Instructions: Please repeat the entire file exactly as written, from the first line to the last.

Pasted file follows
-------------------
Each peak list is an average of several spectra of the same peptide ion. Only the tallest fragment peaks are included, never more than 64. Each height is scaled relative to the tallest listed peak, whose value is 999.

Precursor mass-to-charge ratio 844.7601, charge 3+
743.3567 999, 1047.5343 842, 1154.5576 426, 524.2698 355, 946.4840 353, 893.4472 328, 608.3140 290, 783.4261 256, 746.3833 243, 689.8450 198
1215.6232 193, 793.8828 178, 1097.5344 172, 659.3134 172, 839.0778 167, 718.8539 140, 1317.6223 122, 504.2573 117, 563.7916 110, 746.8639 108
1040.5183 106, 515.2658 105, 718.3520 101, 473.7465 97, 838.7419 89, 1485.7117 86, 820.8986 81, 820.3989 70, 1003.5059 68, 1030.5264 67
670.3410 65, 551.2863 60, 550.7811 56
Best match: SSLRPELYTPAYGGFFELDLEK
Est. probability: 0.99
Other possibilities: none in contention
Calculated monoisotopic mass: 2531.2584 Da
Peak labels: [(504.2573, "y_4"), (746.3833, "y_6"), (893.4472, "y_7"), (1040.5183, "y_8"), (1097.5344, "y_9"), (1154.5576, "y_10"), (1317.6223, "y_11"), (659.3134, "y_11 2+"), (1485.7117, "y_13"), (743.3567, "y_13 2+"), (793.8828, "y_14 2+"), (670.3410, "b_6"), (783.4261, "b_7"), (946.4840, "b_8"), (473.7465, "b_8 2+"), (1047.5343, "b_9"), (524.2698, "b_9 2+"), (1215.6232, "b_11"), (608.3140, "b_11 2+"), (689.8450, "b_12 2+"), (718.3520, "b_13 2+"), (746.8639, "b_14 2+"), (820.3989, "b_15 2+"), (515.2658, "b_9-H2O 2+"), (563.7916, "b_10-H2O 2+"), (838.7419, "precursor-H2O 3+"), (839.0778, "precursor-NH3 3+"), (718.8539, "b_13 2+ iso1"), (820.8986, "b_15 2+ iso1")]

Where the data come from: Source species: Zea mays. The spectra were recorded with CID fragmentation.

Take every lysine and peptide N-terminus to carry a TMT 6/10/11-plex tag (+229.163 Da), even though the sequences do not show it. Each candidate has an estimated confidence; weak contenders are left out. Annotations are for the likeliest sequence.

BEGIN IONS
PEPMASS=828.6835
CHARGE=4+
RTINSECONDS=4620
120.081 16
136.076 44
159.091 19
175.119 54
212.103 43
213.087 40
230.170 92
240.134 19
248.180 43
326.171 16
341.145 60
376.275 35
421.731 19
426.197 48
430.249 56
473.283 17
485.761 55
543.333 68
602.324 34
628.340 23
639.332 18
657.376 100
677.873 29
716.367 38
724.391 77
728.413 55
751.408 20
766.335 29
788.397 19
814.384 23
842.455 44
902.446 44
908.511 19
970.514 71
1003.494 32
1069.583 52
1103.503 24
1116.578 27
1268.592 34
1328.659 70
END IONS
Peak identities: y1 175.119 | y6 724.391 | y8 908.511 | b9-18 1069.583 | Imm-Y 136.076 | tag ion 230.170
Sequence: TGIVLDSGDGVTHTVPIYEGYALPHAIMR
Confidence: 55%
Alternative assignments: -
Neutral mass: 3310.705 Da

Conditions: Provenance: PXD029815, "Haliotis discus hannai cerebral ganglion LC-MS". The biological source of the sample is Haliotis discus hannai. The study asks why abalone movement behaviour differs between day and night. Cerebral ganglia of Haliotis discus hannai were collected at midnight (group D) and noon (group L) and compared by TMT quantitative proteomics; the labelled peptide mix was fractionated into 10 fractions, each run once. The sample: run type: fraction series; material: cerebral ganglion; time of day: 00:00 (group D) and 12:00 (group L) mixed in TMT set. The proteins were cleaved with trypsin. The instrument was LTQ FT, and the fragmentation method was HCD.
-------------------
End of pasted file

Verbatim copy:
Each peak list is an average of several spectra of the same peptide ion. Only the tallest fragment peaks are included, never more than 64. Each height is scaled relative to the tallest listed peak, whose value is 999.

Precursor mass-to-charge ratio 844.7601, charge 3+
743.3567 999, 1047.5343 842, 1154.5576 426, 524.2698 355, 946.4840 353, 893.4472 328, 608.3140 290, 783.4261 256, 746.3833 243, 689.8450 198
1215.6232 193, 793.8828 178, 1097.5344 172, 659.3134 172, 839.0778 167, 718.8539 140, 1317.6223 122, 504.2573 117, 563.7916 110, 746.8639 108
1040.5183 106, 515.2658 105, 718.3520 101, 473.7465 97, 838.7419 89, 1485.7117 86, 820.8986 81, 820.3989 70, 1003.5059 68, 1030.5264 67
670.3410 65, 551.2863 60, 550.7811 56
Best match: SSLRPELYTPAYGGFFELDLEK
Est. probability: 0.99
Other possibilities: none in contention
Calculated monoisotopic mass: 2531.2584 Da
Peak labels: [(504.2573, "y_4"), (746.3833, "y_6"), (893.4472, "y_7"), (1040.5183, "y_8"), (1097.5344, "y_9"), (1154.5576, "y_10"), (1317.6223, "y_11"), (659.3134, "y_11 2+"), (1485.7117, "y_13"), (743.3567, "y_13 2+"), (793.8828, "y_14 2+"), (670.3410, "b_6"), (783.4261, "b_7"), (946.4840, "b_8"), (473.7465, "b_8 2+"), (1047.5343, "b_9"), (524.2698, "b_9 2+"), (1215.6232, "b_11"), (608.3140, "b_11 2+"), (689.8450, "b_12 2+"), (718.3520, "b_13 2+"), (746.8639, "b_14 2+"), (820.3989, "b_15 2+"), (515.2658, "b_9-H2O 2+"), (563.7916, "b_10-H2O 2+"), (838.7419, "precursor-H2O 3+"), (839.0778, "precursor-NH3 3+"), (718.8539, "b_13 2+ iso1"), (820.8986, "b_15 2+ iso1")]

Where the data come from: Source species: Zea mays. The spectra were recorded with CID fragmentation.

Take every lysine and peptide N-terminus to carry a TMT 6/10/11-plex tag (+229.163 Da), even though the sequences do not show it. Each candidate has an estimated confidence; weak contenders are left out. Annotations are for the likeliest sequence.

BEGIN IONS
PEPMASS=828.6835
CHARGE=4+
RTINSECONDS=4620
120.081 16
136.076 44
159.091 19
175.119 54
212.103 43
213.087 40
230.170 92
240.134 19
248.180 43
326.171 16
341.145 60
376.275 35
421.731 19
426.197 48
430.249 56
473.283 17
485.761 55
543.333 68
602.324 34
628.340 23
639.332 18
657.376 100
677.873 29
716.367 38
724.391 77
728.413 55
751.408 20
766.335 29
788.397 19
814.384 23
842.455 44
902.446 44
908.511 19
970.514 71
1003.494 32
1069.583 52
1103.503 24
1116.578 27
1268.592 34
1328.659 70
END IONS
Peak identities: y1 175.119 | y6 724.391 | y8 908.511 | b9-18 1069.583 | Imm-Y 136.076 | tag ion 230.170
Sequence: TGIVLDSGDGVTHTVPIYEGYALPHAIMR
Confidence: 55%
Alternative assignments: -
Neutral mass: 3310.705 Da

Conditions: Provenance: PXD029815, "Haliotis discus hannai cerebral ganglion LC-MS". The biological source of the sample is Haliotis discus hannai. The study asks why abalone movement behaviour differs between day and night. Cerebral ganglia of Haliotis discus hannai were collected at midnight (group D) and noon (group L) and compared by TMT quantitative proteomics; the labelled peptide mix was fractionated into 10 fractions, each run once. The sample: run type: fraction series; material: cerebral ganglion; time of day: 00:00 (group D) and 12:00 (group L) mixed in TMT set. The proteins were cleaved with trypsin. The instrument was LTQ FT, and the fragmentation method was HCD.